Ted Cruz Views, Islamic Fatwa on Rushdie: Both 'Hard-Line' in the Eyes of the New York Times

February 24th, 2016 10:49 AM

So what’s the connection between Republican presidential candidate Sen. Ted Cruz and Islamic organizations in Iran who just upped the reward for killing “blasphemous” novelist Salman Rushdie? Both are “hard-line” ideologues in the eyes of the New York Times.

NewsBusters recently demonstrated the vast disparity between unflattering “hard” labels (“hard-line” or “hard-right”) placed upon Republicans over the last seven months (58), versus the single one divvied out to Democrats (“hard-line” or “hard-left”).

On Wednesday, Thomas Erdbrink, Tehran bureau chief for the Times, filed an update on the ongoing Islamic fatwa issued against novelist Salman Rushdie -- an increase on the price on the head of Rushdie for his 1988 novel The Satanic Verses, branded blasphemous by the late Ayatollah Khomeini (that nuclear deal with Iran is already working wonders!). Both the headline and Erdbrink’s story called those who reissued the fatwa as “hard-line” -- “Iran’s Hard-Line Press Increases Bounty on British Writer 27 Years Ago.” Erdbrink underlined the phrase by inserting it in his lead sentence:

A group of hard-line Iranian news media organizations says it has raised $600,000 to add to a bounty for the killing of the British novelist Salman Rushdie.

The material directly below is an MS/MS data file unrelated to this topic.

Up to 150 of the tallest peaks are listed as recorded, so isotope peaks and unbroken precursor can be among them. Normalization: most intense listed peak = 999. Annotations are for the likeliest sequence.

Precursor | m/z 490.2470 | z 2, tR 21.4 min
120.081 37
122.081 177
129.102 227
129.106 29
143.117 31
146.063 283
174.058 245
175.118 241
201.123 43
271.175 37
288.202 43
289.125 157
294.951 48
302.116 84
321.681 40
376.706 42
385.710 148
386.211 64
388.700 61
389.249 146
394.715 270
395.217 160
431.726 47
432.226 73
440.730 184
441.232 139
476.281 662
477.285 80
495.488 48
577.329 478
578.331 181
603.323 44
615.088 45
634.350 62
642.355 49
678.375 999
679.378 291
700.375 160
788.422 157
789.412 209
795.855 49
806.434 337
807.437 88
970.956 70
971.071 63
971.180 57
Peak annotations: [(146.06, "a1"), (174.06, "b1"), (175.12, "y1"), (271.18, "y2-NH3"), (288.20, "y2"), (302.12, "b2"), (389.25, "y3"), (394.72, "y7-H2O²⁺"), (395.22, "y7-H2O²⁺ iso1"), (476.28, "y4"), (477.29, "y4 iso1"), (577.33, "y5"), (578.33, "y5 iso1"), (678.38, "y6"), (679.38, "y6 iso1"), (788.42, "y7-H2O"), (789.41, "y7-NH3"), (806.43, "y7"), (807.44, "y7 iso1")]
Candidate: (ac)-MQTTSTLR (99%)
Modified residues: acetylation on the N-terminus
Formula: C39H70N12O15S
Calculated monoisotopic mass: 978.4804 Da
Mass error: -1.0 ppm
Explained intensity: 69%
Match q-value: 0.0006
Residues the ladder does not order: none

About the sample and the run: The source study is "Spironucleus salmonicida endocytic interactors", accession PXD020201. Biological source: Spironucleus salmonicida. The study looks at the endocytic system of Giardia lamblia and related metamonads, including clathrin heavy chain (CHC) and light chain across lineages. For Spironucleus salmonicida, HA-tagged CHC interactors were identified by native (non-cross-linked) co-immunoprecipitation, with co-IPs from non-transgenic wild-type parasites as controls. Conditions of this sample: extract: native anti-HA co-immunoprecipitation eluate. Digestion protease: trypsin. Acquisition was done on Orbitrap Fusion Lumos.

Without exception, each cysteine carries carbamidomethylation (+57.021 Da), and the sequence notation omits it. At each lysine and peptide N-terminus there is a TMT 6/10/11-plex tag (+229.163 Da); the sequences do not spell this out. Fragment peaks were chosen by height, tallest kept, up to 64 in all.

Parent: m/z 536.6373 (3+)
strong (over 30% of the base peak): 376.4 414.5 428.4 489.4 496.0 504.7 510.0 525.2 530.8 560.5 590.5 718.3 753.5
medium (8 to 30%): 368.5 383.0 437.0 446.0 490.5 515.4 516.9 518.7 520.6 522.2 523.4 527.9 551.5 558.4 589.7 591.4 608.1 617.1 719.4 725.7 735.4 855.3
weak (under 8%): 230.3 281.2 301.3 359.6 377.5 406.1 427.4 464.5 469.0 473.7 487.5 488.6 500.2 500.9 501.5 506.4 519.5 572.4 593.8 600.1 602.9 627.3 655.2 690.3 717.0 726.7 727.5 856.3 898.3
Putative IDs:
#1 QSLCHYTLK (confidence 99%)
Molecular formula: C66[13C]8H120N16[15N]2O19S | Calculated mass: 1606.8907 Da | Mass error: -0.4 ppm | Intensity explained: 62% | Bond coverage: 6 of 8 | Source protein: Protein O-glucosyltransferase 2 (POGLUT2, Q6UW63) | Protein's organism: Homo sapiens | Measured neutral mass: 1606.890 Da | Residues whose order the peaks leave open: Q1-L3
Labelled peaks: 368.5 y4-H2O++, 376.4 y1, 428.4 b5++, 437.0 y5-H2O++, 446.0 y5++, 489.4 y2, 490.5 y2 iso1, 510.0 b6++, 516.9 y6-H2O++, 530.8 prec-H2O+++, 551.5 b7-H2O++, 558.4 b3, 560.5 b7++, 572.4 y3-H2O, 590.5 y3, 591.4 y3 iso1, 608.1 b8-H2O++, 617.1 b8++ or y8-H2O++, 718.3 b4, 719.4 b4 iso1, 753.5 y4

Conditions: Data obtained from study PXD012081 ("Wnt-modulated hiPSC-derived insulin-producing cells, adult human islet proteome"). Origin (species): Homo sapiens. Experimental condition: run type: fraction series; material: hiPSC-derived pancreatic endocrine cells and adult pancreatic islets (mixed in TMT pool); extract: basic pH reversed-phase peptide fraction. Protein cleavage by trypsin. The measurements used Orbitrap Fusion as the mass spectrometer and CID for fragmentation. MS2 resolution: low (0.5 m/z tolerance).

Ted Cruz’s views on immigration, and Islamic radicals’ views on assassinating novelists: Same thing.

Iran’s former supreme leader, Ayatollah Ruhollah Khomeini, issued a fatwa, or religious edict, in 1989 calling for Mr. Rushdie to be killed because of his book “The Satanic Verses,” which the ayatollah found to be blasphemous and insulting toward Muslims. Mr. Rushdie has since then been living largely out of sight and under the protection of bodyguards.


Iranian hard-line organizations tend to make symbolic gestures involving the Rushdie fatwa every year around its anniversary, Feb. 14. Whether the bounty really would be paid is unclear. Many news organizations in Iran do not turn a profit, and some are subsidized by state organizations.

The announcement highlights the continuing political infighting in Iran as elections approach for Parliament and the Assembly of Experts, a council that would choose the next supreme leader. The government of President Hassan Rouhani has promised to improve relations with the West, while his hard-line opponents have campaigned against any opening. Analysts said the hard-liners may have been seeking an electoral edge by raising the Rushdie matter now.

“This is just to overshadow the elections, because the hard-liners and their media want to dissuade people from voting in large numbers,” said Mojgan Faraji, a reformist journalist. She said the hard-liners drag up issues from the past to confuse people and to “make other issues more important than voting.”

The Times also appears much more aggrieved about “hard-line” elected Republican officials than they are about the Islamic bounty on Rushdie, which Erdbrink laid out in studiously neutral tones.